Why is it important to know that I am the one who’s aware of my life in relation to being attractive?

The behaviors that are deemed unattractive and needy derive from the attachment of “who you are” to the things in your life.

It continually needs to be fed through validation, accomplishing more with the hopes of happiness, but never attaining it. It’s looking for a sense of self, and this longing for a sense of self in things causes you to get attached FAST to people and things, and letting go becomes extremely hard.

There’s a certain “lacking” that you may feel you inherently have as a result of comparing yourself to others, and in order to compensate and keep up, you feel this need to attain this or that in order to elevate yourself above others which proves how great you are.

This need shows up in the form of needing to text back fast, needing to get likes on Facebook, needing to speed things up, needing to change your views in order to get the other person to like you. Stuff we can agree is unattractive whenever we’re meeting someone new, at least in my experience.

Don’t get me wrong, I’m not saying that the behavior is what causes the lack of attraction, it’s the source of the behavior that we tend to feel and react to.

So if I recognize neediness, how do I let go of neediness in relationships?

The first step in letting go of neediness is using what I call, “listening to the radio.” It’s understanding that you are not your mind through intentionally producing thoughts and listening to them as though you are listening to the radio but in your head.

Simply observe and monitor when mental chatter arises and when it descends. You’ll recognize that they are just objects of your awareness that come and go and you’ll have the choice to either act upon it or let it go. In the past, you acted upon it because your mind was living through you. But now, rather than thinking/feeling then reacting, you think/feel, observe, and then act.

But sometimes I get so busy and caught up with life that it becomes difficult to “listen to the radio.”

Start small. Notice whenever you are not being aware. Whenever you’re running around doing this or that, don’t get consumed by your thoughts. Just take a few moments to slow down and notice what you’re doing.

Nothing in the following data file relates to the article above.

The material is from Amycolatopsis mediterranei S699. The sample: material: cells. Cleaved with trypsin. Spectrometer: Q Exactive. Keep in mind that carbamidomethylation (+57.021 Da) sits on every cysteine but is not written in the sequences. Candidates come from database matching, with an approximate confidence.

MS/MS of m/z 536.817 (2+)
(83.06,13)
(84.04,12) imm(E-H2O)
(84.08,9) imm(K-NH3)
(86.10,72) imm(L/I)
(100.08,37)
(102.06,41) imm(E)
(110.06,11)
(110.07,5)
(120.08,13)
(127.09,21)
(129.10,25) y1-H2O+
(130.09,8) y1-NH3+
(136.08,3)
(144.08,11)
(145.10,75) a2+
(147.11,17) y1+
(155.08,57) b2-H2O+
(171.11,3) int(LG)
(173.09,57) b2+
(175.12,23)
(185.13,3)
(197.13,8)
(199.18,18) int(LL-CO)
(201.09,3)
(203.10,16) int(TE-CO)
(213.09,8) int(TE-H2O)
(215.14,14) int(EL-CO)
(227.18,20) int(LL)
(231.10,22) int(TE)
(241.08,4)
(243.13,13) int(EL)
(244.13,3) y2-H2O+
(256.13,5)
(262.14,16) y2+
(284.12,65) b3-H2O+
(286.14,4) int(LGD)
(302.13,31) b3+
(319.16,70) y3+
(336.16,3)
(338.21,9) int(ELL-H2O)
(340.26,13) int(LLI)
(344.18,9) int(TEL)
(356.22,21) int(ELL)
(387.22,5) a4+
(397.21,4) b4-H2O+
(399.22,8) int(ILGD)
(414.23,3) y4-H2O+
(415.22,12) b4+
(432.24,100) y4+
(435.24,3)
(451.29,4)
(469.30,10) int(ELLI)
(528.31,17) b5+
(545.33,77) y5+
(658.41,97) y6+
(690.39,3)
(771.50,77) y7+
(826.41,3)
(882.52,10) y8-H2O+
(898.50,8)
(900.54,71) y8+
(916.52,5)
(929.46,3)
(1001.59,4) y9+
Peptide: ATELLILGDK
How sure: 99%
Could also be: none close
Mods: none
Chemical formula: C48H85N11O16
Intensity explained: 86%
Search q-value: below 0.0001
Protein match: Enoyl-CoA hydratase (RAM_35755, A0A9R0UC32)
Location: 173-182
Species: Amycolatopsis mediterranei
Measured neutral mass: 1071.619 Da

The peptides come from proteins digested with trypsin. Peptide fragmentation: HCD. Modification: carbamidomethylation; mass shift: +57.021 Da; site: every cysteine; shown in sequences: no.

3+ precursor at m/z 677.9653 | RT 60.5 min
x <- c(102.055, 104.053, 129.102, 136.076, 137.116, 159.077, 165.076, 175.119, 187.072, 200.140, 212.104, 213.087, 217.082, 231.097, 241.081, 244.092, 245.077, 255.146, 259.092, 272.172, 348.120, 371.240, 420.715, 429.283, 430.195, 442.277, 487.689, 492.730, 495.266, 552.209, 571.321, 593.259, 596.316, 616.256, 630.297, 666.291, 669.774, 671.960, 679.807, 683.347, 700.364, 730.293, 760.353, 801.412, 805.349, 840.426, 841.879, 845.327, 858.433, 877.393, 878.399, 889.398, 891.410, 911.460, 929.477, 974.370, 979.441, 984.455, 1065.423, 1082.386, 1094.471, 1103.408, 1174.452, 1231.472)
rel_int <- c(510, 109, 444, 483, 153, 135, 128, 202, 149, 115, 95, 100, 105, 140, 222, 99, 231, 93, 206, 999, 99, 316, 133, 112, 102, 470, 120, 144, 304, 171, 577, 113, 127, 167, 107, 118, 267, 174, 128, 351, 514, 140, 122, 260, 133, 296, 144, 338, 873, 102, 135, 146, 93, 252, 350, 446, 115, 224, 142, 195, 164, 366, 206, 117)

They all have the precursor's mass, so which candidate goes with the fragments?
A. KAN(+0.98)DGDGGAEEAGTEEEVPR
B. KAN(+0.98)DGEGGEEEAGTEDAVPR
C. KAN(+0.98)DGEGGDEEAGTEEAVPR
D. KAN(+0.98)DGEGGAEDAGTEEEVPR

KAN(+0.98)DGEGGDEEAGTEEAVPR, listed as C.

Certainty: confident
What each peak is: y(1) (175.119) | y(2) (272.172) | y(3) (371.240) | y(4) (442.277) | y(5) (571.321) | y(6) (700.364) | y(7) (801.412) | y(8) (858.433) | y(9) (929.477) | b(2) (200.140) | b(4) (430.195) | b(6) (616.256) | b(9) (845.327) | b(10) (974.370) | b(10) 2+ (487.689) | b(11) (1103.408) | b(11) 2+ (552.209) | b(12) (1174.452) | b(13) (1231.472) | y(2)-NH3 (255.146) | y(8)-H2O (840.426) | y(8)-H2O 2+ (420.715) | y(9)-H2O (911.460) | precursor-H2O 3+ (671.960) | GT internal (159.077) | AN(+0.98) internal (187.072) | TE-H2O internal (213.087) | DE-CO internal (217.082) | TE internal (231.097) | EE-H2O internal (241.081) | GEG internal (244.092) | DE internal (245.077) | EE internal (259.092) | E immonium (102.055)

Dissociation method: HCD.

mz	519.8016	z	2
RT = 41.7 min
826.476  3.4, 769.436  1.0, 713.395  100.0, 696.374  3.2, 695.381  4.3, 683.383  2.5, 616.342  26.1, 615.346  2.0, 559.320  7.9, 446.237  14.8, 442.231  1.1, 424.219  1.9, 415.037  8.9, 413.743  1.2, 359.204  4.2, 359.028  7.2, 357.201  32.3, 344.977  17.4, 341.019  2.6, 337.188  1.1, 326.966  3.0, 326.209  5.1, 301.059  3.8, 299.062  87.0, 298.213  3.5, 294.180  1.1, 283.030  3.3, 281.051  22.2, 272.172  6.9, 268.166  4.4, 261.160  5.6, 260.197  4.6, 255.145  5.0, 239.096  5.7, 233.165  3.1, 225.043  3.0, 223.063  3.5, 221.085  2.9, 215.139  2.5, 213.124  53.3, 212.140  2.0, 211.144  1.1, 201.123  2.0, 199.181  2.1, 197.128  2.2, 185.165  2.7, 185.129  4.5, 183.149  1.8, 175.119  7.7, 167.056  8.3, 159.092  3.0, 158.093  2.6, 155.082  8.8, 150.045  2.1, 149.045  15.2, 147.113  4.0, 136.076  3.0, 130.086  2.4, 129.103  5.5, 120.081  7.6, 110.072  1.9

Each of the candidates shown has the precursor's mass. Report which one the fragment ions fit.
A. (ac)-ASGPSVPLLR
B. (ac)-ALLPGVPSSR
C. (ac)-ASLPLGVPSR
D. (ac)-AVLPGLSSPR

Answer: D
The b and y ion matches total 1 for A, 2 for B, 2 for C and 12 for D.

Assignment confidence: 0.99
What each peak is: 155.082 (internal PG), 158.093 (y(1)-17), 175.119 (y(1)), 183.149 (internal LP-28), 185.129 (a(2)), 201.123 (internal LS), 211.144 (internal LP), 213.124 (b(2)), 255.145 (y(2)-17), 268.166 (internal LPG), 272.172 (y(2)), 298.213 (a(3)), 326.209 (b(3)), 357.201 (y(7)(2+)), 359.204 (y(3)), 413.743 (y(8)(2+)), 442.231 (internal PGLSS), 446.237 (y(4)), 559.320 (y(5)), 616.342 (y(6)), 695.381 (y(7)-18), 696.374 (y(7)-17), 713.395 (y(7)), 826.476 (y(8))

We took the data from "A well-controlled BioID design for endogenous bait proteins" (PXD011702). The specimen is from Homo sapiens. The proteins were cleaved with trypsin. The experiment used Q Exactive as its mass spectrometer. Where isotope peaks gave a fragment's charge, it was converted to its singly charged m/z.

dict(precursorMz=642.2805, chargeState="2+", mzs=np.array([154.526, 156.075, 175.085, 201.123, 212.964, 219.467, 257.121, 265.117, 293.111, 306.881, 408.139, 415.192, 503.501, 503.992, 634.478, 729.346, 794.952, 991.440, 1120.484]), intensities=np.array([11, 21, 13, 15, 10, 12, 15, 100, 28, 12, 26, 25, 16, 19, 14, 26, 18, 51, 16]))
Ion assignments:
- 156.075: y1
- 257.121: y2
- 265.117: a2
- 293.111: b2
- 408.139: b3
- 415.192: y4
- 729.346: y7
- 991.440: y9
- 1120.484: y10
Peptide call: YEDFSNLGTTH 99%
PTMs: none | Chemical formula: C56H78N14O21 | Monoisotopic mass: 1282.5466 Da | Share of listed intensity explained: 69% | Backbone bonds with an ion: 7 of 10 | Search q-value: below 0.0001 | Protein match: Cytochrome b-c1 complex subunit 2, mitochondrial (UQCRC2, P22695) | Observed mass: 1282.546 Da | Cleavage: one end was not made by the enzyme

If you’re creating an email, slow and listen to the chatter in your mind for a few seconds. Notice yourself as the awareness. These little exercises throughout the day flex your muscles of awareness and create the habit of being aware.

Whenever you’re talking to your boss, notice the mental chatter that arises. Notice the emotional responses your body produces.

Don’t feel as though you are the one thinking your thoughts, this gives them more energy; rather, simply observe. If the thought stays, it stays, if it passes by, let it go, don’t hold on to it.

When on a date, notice any need for an outcome or the need to “make something happen,” and just observe those emotions and thoughts. While someone’s talking to you, listen to the silence between the sound as they speak, notice the space the person takes up in the room, and be present.

Find pleasure in conversation through bringing more of your conscious awareness. It almost becomes a spiritual practice to the point that the other person will see you as someone who has nothing to hide, someone who has an outcome in mind.

This feeling of outcome dependency will naturally make the person more receptive and trusting towards you.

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This article was originally published at MeetMindful. Reprinted with permission from the author.